1. How tall?
2. How big around?
3. What color?
4. What is the weight?
5. How many lines on the outside?
1st Seed Count (Prediction)
2nd Seed Count (Estimation)
3rd Seed Count (Exact Total)
--When data collection is complete and recorded, each group will predict the number of seeds in the pumpkin and discuss possible connections between the number of seeds and the pumpkin’s characteristics.
--Cut the pumpkins open, scoop out the seeds and pulp, separate the seeds and pulp and let the seeds dry. Each group can then count the seeds for a total.
You can also have the group estimate the number of seeds they scoop out and then count for an exact number
--Post all the groups charts and results. Compare the exact number of pumpkin seeds with the predictions and estimations. Ask some of the following questions:
How different are the totals?
Do pumpkins with similar characteristics have similar seed counts?
Is there any relationship between pumpkin characteristics and the number of seeds?
But the activities don’t have to end there! You can have the students carve the pumpkins for an art lesson and then display them throughout the school or let them take them home. You can also roast the seeds in a cooking class. Check out our simple, easy pumpkin seed roasting recipe below. Be sure to have a “spooktacular” Halloween!
Toasted Pumpkin Seeds
Ingredients (Makes 4 servings)
1 ½ cups raw pumpkin seeds, dried
2 teaspoons butter, melted
1 pinch salt
1) Preheat oven to 300 degrees F.
2) Toss seeds in a bowl with melted butter and salt. Spread the seeds in a single layer on a baking sheet and bake for about 45 minutes or until golden brown, stirring occasionally.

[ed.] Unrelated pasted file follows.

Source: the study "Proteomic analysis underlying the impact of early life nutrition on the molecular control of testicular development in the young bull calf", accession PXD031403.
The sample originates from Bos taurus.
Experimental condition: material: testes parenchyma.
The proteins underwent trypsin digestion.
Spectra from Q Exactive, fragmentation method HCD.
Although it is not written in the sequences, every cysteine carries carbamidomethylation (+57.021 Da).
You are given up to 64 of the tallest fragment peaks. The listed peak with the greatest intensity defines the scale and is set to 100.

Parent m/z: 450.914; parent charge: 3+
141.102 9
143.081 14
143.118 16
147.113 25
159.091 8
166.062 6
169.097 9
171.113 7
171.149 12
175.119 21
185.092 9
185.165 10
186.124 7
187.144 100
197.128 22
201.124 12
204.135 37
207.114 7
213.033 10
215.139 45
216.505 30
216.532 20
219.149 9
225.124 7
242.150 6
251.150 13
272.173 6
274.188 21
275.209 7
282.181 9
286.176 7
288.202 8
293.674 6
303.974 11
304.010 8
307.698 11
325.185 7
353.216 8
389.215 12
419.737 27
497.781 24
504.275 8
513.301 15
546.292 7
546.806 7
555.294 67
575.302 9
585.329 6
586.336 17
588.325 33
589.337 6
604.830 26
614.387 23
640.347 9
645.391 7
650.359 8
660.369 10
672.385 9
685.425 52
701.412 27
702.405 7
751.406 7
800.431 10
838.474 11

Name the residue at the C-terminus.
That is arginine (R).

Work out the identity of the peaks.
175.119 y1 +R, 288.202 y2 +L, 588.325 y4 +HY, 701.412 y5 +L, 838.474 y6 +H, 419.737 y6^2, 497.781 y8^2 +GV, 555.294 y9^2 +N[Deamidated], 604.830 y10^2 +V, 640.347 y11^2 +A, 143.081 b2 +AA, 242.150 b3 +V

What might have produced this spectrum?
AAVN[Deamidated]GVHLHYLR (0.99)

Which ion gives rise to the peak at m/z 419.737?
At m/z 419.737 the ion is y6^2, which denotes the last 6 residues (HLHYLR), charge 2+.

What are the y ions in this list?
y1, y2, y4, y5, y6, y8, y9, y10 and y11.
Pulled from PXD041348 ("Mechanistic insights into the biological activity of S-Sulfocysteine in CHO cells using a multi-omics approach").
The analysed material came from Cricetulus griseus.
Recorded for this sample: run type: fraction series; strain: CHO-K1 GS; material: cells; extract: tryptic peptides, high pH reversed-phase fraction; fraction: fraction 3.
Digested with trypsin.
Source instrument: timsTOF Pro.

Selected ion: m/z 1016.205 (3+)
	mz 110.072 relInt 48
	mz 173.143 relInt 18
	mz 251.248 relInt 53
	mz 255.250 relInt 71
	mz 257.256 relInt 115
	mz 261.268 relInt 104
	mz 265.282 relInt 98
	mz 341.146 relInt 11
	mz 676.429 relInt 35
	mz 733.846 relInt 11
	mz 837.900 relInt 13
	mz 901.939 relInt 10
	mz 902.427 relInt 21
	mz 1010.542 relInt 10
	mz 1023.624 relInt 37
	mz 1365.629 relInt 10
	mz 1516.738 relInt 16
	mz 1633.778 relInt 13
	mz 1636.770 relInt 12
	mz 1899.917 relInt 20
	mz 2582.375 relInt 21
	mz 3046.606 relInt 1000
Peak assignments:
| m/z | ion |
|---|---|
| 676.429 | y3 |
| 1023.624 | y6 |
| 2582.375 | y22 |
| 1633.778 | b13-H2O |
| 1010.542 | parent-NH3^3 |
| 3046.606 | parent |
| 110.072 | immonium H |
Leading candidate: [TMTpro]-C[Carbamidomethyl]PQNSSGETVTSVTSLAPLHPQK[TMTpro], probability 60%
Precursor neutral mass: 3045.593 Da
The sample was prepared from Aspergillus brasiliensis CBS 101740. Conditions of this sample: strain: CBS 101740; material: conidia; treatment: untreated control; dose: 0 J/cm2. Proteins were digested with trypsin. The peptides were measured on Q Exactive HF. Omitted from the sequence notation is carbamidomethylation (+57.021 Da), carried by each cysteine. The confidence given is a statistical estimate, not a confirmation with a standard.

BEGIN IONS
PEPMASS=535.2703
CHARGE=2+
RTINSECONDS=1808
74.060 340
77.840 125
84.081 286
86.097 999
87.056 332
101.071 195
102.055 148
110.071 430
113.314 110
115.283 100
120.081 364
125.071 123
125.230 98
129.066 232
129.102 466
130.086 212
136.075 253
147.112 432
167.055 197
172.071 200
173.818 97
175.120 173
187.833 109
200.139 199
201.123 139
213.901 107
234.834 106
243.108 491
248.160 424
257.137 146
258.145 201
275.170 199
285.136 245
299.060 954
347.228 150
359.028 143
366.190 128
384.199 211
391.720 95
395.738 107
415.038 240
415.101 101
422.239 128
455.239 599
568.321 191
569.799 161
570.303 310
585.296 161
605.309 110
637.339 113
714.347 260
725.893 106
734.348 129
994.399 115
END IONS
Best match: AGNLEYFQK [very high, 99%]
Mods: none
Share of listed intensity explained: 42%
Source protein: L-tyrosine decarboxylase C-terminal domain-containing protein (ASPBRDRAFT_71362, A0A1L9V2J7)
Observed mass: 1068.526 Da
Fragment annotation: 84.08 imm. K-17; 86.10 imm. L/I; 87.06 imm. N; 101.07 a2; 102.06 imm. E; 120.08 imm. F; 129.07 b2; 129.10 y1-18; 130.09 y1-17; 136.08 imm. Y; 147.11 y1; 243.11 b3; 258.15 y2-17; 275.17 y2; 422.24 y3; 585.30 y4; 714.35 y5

3) Let cool and enjoy!
Monday, September 13, 2010
Wednesday, June 23, 2010
Check out this neat video about the beehive in the White House's garden!
Use this video as a launching point for a discussion on pollination or the role of insects in your garden!
Tuesday, June 22, 2010
- List of where fruits and vegetables are grown (optional)
- Calculator (optional)
- Students can work individually or as teams
- Students can research where fruits/veggies are grown or you can provide a list of for students
- Using a map, have students calculate the number of miles it takes to ship a fruit/vegetable from where it is grown to your school.
- Have students label the map to identify where the fruit/vegetable is grown. Using the ruler draw a line from the place of origin to your school.
- Have students use the scale on the map to calculate the number of miles the fruit/vegetable travels.
- Compare and contrast the distance between various items.
- As a class, discuss the importance of growing/buying locally.
- What is the environmental impact of shipping fruits and vegetables?
- What sorts of fruits/vegetables should students try to buy/grow locally?
- Are any of these items being grown in your garden?
- What are the advantages/disadvantages of being able to ship these products across the country/world?
To find what fruits and vegetables are local to your state and to others, visit The National Resource Defense Council website. Use this site to create a list of fruits/vegetables and their locations for your students to map. This website also allows you to search by season!
Tuesday, June 15, 2010
Monday, June 14, 2010
Consider hosting your own Veggie Swap featuring the fresh produce from your garden. Invite nearby school gardens and local and family gardeners to harvest the fresh produce from their garden and come together for a fun gardening event.
Gardeners can share and swap their produce. Parents and students can create a pot luck with the fresh produce and celebrate your harvest.
This is the perfect opportunity to try a wide variety of fruits and vegetables and share your bountiful harvest. It can also be an inspirational evening of learning gardening advice and tips for the next gardening season.
Best of all, your students will realize that they are a part of a larger gardening community and their eyes will be opened to even more fruits and veggies.
Check out the map of school gardens in Wisconsin to find a fellow gardener near you. If you have a school garden and aren't featured on the map, let us know and we'll gladly add your school garden!
Tuesday, June 8, 2010
Friday, June 4, 2010
Here are a couple of grant opportunities to help make those dreams reality...
Learn and Serve America Grant (Grant deadline: June 15, 2010)